Senate Democrats unveil bill to protect election officials, prevent election subversion

A group of Democratic lawmakers led by Senate Rules Committee Chairwoman Amy KlobucharAmy KlobucharThis week: Democrats face mounting headaches Klobuchar: 'It is evil to make it deliberately hard for people to vote' Democrats push to shield election workers from violent threats   MORE (Minn.) unveiled legislation Thursday aiming to combat efforts to undermine election results and install new protections for election workers, who have received a rise in violent threats since the 2020 election. 

The bill, titled the Protecting Election Administration from Interference Act, would extend existing prohibitions on threats to election officials to include individuals involved in ballot-counting, canvassing and certifying election results. 

The legislation also calls for strengthened protections for federal election records and election systems to “stop election officials or others from endangering the preservation and security of cast ballots,” and allowing the Justice Department to bring lawsuits to enforce compliance with election records requirements. 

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Democratic Sens. Alex PadillaAlex PadillaDHS secretary condemns treatment of Haitian migrants but says US will ramp up deportations Senate parliamentarian nixes Democrats' immigration plan Democrats revive filibuster fight over voting rights bill MORE (Calif.), Jon OssoffJon OssoffProgressive poll finds support for solar energy tax credit legislation Stacey Abrams backs Senate Democrats' voting rights compromise Herschel Walker's entrance shakes up Georgia Senate race MORE (Ga.) and Jeff MerkleyJeff MerkleyDemocrats revive filibuster fight over voting rights bill Senate backers of new voting rights bill push for swift passage Stacey Abrams backs Senate Democrats' voting rights compromise MORE (Ore.) joined Klobuchar in announcing the proposal Thursday.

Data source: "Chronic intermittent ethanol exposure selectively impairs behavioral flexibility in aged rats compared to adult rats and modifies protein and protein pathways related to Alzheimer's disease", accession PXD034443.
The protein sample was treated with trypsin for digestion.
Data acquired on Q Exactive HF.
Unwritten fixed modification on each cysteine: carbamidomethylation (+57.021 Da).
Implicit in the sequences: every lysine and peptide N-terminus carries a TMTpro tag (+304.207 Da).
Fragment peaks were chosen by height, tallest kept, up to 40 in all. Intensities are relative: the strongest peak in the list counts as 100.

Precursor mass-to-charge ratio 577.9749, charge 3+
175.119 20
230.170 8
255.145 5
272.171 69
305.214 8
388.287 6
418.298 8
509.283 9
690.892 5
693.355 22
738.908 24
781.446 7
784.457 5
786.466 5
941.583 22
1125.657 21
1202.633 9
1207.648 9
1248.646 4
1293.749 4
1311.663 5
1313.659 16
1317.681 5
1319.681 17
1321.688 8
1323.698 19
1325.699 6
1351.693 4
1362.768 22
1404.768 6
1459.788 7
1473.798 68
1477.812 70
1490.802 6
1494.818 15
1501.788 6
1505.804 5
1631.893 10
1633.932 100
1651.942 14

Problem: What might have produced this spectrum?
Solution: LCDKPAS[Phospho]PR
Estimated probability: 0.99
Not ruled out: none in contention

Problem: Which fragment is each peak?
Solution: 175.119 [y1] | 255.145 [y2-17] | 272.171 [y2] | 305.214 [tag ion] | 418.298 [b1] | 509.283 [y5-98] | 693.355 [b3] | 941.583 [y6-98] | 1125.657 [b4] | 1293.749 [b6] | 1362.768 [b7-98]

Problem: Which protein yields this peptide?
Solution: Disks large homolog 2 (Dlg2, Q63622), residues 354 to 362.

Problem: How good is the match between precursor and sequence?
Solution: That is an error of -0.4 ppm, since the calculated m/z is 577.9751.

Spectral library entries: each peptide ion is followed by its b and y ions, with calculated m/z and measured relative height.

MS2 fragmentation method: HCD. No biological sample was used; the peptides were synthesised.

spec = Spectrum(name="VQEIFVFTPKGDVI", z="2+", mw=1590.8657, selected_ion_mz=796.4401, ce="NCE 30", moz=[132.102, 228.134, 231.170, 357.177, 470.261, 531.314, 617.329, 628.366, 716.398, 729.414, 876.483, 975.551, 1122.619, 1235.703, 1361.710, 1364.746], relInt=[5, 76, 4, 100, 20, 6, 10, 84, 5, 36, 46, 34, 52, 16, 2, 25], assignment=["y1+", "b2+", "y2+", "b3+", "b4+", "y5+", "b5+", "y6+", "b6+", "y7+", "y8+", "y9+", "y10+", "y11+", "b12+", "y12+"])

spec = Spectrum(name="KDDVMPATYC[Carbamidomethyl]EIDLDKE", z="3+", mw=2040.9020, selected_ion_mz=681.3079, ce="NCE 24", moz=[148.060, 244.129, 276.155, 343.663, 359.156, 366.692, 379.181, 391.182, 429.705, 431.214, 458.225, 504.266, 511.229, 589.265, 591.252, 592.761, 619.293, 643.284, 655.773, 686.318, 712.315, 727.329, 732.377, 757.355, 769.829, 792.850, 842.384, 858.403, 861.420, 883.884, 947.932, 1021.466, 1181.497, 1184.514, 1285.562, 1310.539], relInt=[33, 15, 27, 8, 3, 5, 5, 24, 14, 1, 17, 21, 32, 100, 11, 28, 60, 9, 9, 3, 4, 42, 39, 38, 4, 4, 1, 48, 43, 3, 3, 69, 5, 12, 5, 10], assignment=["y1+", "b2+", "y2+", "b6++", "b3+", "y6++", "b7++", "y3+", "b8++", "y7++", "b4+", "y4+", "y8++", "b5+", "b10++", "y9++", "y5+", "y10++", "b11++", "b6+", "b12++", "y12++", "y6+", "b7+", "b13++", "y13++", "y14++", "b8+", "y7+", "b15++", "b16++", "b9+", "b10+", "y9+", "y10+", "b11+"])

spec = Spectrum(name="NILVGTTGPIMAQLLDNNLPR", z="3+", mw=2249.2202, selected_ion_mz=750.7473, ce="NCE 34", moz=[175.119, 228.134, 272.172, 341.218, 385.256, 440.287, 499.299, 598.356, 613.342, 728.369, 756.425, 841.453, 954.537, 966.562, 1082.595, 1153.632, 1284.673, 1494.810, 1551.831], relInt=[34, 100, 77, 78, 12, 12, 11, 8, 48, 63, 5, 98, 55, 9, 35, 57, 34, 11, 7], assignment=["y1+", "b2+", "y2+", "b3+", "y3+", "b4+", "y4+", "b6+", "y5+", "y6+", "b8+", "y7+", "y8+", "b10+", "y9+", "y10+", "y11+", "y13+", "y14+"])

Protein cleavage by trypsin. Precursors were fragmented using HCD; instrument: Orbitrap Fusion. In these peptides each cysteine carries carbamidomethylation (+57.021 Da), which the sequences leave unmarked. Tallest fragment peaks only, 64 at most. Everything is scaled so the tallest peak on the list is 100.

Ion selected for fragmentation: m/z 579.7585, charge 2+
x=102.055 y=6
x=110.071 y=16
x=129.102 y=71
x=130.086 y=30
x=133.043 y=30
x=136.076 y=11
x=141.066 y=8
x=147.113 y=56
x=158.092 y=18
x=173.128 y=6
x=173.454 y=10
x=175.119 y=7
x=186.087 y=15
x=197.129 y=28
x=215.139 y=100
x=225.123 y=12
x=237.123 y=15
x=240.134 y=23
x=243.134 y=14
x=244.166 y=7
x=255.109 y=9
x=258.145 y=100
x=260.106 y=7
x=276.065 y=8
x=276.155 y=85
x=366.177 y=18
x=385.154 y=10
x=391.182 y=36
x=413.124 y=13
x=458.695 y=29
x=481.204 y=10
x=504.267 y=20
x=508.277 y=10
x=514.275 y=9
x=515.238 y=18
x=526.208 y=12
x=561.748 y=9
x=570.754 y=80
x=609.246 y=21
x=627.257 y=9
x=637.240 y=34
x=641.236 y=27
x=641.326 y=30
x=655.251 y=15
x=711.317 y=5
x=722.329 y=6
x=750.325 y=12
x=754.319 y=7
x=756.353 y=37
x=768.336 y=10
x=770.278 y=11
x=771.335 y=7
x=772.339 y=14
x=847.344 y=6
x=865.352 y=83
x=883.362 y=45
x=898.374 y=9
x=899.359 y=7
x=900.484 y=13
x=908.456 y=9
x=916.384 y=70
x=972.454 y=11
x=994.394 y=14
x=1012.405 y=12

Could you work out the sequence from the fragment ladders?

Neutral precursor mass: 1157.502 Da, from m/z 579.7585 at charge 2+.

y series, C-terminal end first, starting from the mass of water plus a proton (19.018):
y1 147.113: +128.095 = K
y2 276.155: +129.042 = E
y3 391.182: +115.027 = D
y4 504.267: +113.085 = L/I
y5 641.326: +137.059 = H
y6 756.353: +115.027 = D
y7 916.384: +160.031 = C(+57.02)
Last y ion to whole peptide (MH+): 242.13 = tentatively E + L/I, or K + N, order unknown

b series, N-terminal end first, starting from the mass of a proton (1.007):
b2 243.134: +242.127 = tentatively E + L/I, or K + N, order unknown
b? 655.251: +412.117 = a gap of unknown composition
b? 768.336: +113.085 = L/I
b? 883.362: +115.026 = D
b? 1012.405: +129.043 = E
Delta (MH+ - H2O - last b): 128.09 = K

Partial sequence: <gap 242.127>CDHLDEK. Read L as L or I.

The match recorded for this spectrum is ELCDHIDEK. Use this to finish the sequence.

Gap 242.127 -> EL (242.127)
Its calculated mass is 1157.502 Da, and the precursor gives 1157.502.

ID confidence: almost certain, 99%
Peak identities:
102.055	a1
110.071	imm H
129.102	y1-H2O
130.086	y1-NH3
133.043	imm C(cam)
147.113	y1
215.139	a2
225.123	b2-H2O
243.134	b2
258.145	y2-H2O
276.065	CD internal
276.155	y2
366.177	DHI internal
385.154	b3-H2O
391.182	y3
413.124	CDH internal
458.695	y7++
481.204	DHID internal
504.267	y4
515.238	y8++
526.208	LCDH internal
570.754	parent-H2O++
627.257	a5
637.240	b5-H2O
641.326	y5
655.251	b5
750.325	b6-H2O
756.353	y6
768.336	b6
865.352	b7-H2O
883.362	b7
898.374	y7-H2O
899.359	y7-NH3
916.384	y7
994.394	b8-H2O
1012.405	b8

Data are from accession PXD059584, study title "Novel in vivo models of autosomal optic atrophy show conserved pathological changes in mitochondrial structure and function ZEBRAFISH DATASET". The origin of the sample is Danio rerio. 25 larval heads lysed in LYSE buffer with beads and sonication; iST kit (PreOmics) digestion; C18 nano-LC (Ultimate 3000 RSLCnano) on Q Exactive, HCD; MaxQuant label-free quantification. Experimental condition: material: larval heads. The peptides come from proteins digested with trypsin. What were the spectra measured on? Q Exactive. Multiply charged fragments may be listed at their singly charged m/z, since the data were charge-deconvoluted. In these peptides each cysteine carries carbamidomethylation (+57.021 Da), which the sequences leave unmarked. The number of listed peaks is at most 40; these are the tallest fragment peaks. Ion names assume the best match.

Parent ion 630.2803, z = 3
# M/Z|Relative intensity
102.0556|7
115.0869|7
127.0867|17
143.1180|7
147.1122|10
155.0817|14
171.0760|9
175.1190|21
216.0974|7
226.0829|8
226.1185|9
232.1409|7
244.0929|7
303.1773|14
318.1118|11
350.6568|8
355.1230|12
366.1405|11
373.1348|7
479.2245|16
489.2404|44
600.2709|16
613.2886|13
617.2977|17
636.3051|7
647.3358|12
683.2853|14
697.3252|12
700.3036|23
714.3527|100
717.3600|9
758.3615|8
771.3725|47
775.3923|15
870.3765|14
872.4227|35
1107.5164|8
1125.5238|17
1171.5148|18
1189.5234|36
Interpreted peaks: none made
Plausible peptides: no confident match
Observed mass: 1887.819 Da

“Across the country, we are seeing election administrators and officials face a barrage of threats and abusive behaviors by those seeking to overturn election results,” Klobuchar said in a statement. 

“We need to respond to these threats head on to protect those who are on the frontlines defending our democracy,” added Klobuchar, who has oversight over federal elections as head of the Rules Committee. 

Klobuchar argued that the “legislation is key to fighting back against attempts to undermine our elections and ensuring our democracy works for every American.”

The new bill comes after Klobuchar, along with Ossoff, Merkley and Georgia Sen. Raphael WarnockRaphael WarnockHerschel Walker will speak at Trump rally in Georgia Democrats push to shield election workers from violent threats   House Democrat threatens to vote against party's spending bill if HBCUs don't get more federal aid MORE (D) in June introduced the Preventing Election Subversion Act in an effort to protect the integrity of local elections and the safety of their workers and volunteers. 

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Concerns have grown that election workers could leave their posts as they are barraged with violent threats, with some officials saying that their homes have been broken into and that their private information was posted maliciously online. 

According to an April survey by the Brennan Center for Justice, nearly 1 in 6 local election workers have received threats of violence, and close to 1 in 3 expressed feeling unsafe because of their job. 

Election officials and experts have blamed the threats on false claims of a stolen 2020 election that have been advanced by former President TrumpDonald TrumpUN meeting with US, France canceled over scheduling issue Trump sues NYT, Mary Trump over story on tax history McConnell, Shelby offer government funding bill without debt ceiling MORE and his allies. 

The Thursday bill is separate from the ongoing negotiations Klobuchar and other Senate leaders are engaged in to come to a consensus on a scaled-back voting rights bill after Senate Republicans blocked the sweeping For the People Act earlier this year. 

Klobuchar said Tuesday that Senate Democrats were close to a new bill that would unite both progressives and more centrist members of the caucus.